Bringing my older Poulan chainsaw back to life

Posted By on August 25, 2019

Five years ago (2014), I was in the middle of cutting wood and my older lighter weight Poulan chainsaw wasn’t running right. I used some small fuel lines in a attempt to hurriedly fix it suspecting it was the ethanol in the fuel … Poulan2150Chainsaw190822but my quick fix was to no avail. Instead, I ordered a “similar” reconditioned model for a fair price and continued on. It ran fine, but Poulan had modified a few of the controls on it’s slightly smaller consumer line saw for what I assumed were “safety reasons” and I never enjoyed using it as much as the original 2150.

Fast forward to last week – I cleared the woods and fence line with the newer recon replacement 2014 saw so the guy I hired to do the fence staining could continue (we have a LOT of fence). The lone worker, Roger, worked long hours and did a great job;  he worked more hours than he estimated, yet didn’t complain. My neighbor was impressed with his work too, and asked Roger if he could stain his fence and also clear his fence line. After they haggled price, Roger asked me if he could borrow my chainsaw to clear the neighbor’s fence line. Hm?

Now, for starters I am not one to loan out tools … especially the tools that require a little more care and sharp blades like a chainsaw (and unless you are a tool guy, you probably don’t understand this kind of selfishness). PoulanChainsawApartAnyway … I decided to just give him my newer saw (with the better Oregon bar and chain – should have put the stock one back on) as a thank you for doing a great job on my fence. I could see the appreciation in his eyes as he said, “oh, I can accept it.” That even made me feel better about giving him the saw … so I helped him get started with the clearing process and warned him about the poison ivy. I also gave him some bar oil and 2-cycle fuel, then picked up and prepaid for my neighbor’s stain and then repaired the saw when it got jammed (he is a great worker, but not a great businessman). It was obvious Roger was new to using a chainsaw and sorely lacking of tools … I’m not sure he even knows about sharpening?

Back to my “old” Poulan 2150 chainsaw story

Now that I was no longer in a hurry, I took the old 2150 apart, cleaned the gum out of the carburetor, reset the amazonchainsawtuneupjets, bought a new “tune-up” kit with filters and sparkplug and new 16” Oregon bar & chain for $23.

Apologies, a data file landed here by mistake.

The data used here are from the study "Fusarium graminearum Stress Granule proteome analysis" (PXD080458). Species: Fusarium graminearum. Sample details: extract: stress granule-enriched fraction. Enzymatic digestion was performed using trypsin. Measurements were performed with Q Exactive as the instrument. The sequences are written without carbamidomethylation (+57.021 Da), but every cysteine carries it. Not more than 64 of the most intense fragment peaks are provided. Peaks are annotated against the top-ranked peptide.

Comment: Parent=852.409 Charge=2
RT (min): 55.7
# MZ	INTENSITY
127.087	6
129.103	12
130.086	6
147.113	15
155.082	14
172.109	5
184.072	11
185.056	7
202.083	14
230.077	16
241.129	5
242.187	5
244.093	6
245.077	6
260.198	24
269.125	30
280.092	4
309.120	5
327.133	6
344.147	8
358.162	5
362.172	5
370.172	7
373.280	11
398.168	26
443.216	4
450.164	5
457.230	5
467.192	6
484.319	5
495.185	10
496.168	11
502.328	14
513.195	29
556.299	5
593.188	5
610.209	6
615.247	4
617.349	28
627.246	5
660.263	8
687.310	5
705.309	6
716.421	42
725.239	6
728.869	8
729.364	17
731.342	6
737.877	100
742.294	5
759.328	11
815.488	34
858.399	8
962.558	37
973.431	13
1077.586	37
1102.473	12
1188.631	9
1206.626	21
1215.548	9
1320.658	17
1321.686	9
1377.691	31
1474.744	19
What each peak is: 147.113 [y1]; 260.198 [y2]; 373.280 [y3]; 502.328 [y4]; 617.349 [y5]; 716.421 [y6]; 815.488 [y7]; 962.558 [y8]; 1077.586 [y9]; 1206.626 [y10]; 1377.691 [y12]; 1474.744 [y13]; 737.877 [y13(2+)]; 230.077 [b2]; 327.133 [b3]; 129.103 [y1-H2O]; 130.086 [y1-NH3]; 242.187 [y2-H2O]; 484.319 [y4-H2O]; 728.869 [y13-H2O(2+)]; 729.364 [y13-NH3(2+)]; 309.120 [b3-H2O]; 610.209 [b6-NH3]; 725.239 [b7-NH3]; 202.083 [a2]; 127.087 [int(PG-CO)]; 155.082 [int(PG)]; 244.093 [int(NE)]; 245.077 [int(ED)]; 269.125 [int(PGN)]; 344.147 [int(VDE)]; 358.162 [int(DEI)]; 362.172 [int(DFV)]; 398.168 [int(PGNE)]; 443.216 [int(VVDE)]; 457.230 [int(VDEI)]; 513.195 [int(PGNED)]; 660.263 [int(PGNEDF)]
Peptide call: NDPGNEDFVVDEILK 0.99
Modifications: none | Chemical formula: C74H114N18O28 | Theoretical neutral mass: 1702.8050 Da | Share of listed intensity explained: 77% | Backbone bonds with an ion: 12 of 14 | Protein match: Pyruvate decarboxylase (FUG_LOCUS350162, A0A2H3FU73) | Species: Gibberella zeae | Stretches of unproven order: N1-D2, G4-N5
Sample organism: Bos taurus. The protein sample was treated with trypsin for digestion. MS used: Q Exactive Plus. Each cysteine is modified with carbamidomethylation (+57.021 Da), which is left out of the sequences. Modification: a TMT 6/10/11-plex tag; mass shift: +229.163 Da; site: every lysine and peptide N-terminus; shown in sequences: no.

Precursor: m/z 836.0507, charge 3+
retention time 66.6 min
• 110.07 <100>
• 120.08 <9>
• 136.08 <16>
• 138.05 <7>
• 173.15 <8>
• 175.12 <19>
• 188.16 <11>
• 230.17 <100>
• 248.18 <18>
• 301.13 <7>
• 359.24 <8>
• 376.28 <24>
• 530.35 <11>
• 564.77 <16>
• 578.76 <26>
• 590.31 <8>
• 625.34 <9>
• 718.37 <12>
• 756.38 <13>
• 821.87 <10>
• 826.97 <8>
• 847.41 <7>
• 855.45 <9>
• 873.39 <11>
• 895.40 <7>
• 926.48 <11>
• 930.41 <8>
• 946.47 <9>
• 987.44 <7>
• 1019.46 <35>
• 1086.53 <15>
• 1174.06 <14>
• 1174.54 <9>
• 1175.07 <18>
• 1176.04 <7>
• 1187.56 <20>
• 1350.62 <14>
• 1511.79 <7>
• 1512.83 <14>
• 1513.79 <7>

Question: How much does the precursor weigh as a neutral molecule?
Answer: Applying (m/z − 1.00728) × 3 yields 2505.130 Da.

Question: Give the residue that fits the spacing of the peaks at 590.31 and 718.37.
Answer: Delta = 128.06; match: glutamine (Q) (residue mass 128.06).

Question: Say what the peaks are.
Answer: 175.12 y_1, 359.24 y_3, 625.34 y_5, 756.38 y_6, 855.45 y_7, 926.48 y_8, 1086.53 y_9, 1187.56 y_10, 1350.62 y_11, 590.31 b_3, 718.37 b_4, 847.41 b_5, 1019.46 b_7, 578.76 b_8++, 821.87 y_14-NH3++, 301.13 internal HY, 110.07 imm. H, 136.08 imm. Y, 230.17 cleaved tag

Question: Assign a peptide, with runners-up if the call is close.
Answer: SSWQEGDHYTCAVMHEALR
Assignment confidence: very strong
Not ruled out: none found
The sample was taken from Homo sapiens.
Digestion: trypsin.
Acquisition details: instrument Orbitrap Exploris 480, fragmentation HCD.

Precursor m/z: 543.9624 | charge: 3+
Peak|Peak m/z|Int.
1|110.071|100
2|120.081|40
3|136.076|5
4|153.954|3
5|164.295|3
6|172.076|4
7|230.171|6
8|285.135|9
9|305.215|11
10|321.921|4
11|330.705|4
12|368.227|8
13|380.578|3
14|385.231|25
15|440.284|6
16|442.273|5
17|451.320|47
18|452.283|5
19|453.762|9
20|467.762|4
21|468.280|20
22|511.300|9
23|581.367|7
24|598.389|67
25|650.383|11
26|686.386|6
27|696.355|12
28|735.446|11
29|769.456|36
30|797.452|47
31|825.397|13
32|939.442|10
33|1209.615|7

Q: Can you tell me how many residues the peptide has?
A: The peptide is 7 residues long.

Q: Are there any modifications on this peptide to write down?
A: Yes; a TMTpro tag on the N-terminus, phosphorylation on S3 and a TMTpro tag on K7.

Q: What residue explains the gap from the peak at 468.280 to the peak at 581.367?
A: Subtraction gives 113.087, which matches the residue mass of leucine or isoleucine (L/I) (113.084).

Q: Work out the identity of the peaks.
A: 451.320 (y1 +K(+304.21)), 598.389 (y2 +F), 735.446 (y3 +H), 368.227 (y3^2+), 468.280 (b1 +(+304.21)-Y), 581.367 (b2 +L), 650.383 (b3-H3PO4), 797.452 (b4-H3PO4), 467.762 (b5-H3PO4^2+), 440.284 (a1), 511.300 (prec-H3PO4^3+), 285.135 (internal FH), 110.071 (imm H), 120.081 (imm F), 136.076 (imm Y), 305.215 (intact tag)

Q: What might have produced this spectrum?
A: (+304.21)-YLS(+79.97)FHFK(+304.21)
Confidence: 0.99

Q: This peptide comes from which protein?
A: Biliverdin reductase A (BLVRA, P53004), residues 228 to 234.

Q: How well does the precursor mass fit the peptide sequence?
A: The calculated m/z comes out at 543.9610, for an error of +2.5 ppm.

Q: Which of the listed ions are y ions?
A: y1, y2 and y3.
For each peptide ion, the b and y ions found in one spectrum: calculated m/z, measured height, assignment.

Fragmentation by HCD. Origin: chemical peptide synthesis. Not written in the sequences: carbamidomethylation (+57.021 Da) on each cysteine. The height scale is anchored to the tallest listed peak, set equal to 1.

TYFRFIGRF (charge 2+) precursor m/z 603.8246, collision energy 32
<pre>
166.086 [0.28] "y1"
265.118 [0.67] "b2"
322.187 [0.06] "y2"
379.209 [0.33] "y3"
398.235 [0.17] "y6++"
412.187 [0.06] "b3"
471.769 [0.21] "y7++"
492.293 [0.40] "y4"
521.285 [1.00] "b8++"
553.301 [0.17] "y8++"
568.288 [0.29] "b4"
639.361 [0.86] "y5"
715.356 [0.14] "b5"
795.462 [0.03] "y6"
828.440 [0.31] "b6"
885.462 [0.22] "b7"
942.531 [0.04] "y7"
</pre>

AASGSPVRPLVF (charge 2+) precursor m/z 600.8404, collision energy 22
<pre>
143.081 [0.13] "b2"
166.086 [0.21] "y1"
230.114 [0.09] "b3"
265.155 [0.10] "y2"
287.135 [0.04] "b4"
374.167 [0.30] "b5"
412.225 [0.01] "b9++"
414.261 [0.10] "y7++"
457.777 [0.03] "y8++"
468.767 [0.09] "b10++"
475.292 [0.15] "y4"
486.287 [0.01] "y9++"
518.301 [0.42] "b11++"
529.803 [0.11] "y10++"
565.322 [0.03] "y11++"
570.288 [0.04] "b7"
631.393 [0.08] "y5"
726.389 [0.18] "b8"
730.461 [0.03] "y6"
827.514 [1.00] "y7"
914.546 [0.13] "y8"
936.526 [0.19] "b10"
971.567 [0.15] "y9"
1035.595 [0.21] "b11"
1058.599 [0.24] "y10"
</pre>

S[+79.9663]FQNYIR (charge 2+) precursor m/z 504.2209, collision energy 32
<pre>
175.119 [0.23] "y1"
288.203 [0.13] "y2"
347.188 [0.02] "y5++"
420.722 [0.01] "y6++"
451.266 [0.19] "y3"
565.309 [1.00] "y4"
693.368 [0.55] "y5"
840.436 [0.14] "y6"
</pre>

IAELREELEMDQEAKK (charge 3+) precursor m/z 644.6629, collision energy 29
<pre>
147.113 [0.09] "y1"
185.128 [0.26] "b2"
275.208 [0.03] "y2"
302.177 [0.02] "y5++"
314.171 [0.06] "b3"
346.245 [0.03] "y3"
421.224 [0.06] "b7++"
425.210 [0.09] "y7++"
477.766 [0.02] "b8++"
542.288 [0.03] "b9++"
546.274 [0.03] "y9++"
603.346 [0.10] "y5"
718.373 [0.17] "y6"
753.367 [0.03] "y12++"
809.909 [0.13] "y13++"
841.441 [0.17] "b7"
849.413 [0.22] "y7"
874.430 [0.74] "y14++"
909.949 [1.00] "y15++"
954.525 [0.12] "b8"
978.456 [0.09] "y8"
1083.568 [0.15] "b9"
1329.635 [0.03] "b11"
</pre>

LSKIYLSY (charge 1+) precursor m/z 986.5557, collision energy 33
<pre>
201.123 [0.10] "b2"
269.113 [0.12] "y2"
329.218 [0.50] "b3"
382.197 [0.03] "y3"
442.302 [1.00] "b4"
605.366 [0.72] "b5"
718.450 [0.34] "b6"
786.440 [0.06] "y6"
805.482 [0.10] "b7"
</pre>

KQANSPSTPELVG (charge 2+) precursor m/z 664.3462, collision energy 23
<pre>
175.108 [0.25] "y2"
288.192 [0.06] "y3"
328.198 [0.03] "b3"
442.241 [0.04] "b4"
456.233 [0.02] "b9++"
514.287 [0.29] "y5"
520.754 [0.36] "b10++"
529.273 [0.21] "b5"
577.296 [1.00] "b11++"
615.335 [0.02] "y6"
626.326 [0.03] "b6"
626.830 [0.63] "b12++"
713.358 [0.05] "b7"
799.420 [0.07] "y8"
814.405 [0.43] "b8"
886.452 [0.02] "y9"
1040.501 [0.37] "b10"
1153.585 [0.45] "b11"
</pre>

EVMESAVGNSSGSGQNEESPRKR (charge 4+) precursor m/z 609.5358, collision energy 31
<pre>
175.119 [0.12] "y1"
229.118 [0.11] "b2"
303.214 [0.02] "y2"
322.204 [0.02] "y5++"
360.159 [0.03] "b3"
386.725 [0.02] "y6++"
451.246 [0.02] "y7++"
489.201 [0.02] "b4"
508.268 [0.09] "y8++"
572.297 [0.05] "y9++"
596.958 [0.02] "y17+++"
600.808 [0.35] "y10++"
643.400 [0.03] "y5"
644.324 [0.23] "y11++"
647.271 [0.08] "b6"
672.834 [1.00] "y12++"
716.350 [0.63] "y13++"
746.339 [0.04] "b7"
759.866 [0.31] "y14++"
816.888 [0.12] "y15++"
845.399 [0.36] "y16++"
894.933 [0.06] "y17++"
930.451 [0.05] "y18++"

I’m happy to have my old favorite small saw back in operation again, even after telling my wife I was going to buy a quality commercial Stihl chainsaw next time … although for heavy cutting it is hard to beat my old and very heavy McCulloch 610 with a square-cut lumberjack chain – just watch the kickback.


So love driving the “Old Girl”- my 1982 MB 300d Turbodiesel

Posted By on August 24, 2019


On Friday, with August temperatures abating a bit, I decided drive the “old girl,” as my best friend Jeff refers to my 1982 Mercedes Benz 300d Turbodiesel. It is not rare that I drive our “EMP car” since it was my daily driving for a couple years, but now I do it far less frequently in the heat and humidity of summer. RichC_MB300DTurbodiesel180729I still regularly run local errands when the mood strikes, but yesterday was a much more pleasant and destressing kind of drive. In fact, I had forgotten just how much more relaxed I feel cruising with the windows down for an hour behind the “big” steering wheel … just leisurely motoring along (these W123 diesels of old are not speedsters, even turbocharged ones). Still, there is something about the airflow in in old cars that is much different than almost every new car; windows down can be enjoyed, not just tolerated as with newer vehicles. Anyway, it was good to take her out on the highway and country roads and it has me looking forward to doing more as the weather cools this autumn. What a great car … probably the only decent car to come out of the 1980s?

Photo from 2014: Weekly trips to Bob Evans with my late-father in Sidney, Ohio
(he loved all old cars)

Tech Friday: Advice on passwords and security breaches

Posted By on August 23, 2019

Some excellent and “do-able” ways to maintain reasonable password security in this Lifehacker article:

One of the best things about having a solid password is that you don’t have to change it. If it’s strong, unique, and hasn’t been compromised by an attacker, you gain no security benefits by modifying it according to some arbitrary timetable. Just let it be.

What you should be tracking is whether any of your passwords have been compromised on one of the many data breaches you’ve probably experienced recently—or ever. Obviously, when that happens, changing your affected password should be a top priority. But a lot of people don’t do this. According to the latest research from Google:

“…we implement a cloud service that mediates access to over 4 billion credentials found in breaches and a Chrome extension serving as an initial client. Based on anonymous telemetry from nearly 670,000 users and 21 million logins, we find that 1.5%% of logins on the web involve breached credentials. By alerting users to this breach status, 26%% of our warnings result in users migrating to a new password, at least as strong as the original.”


The 2006 Honda Pilot served us well for 14 years #TBT

Posted By on August 22, 2019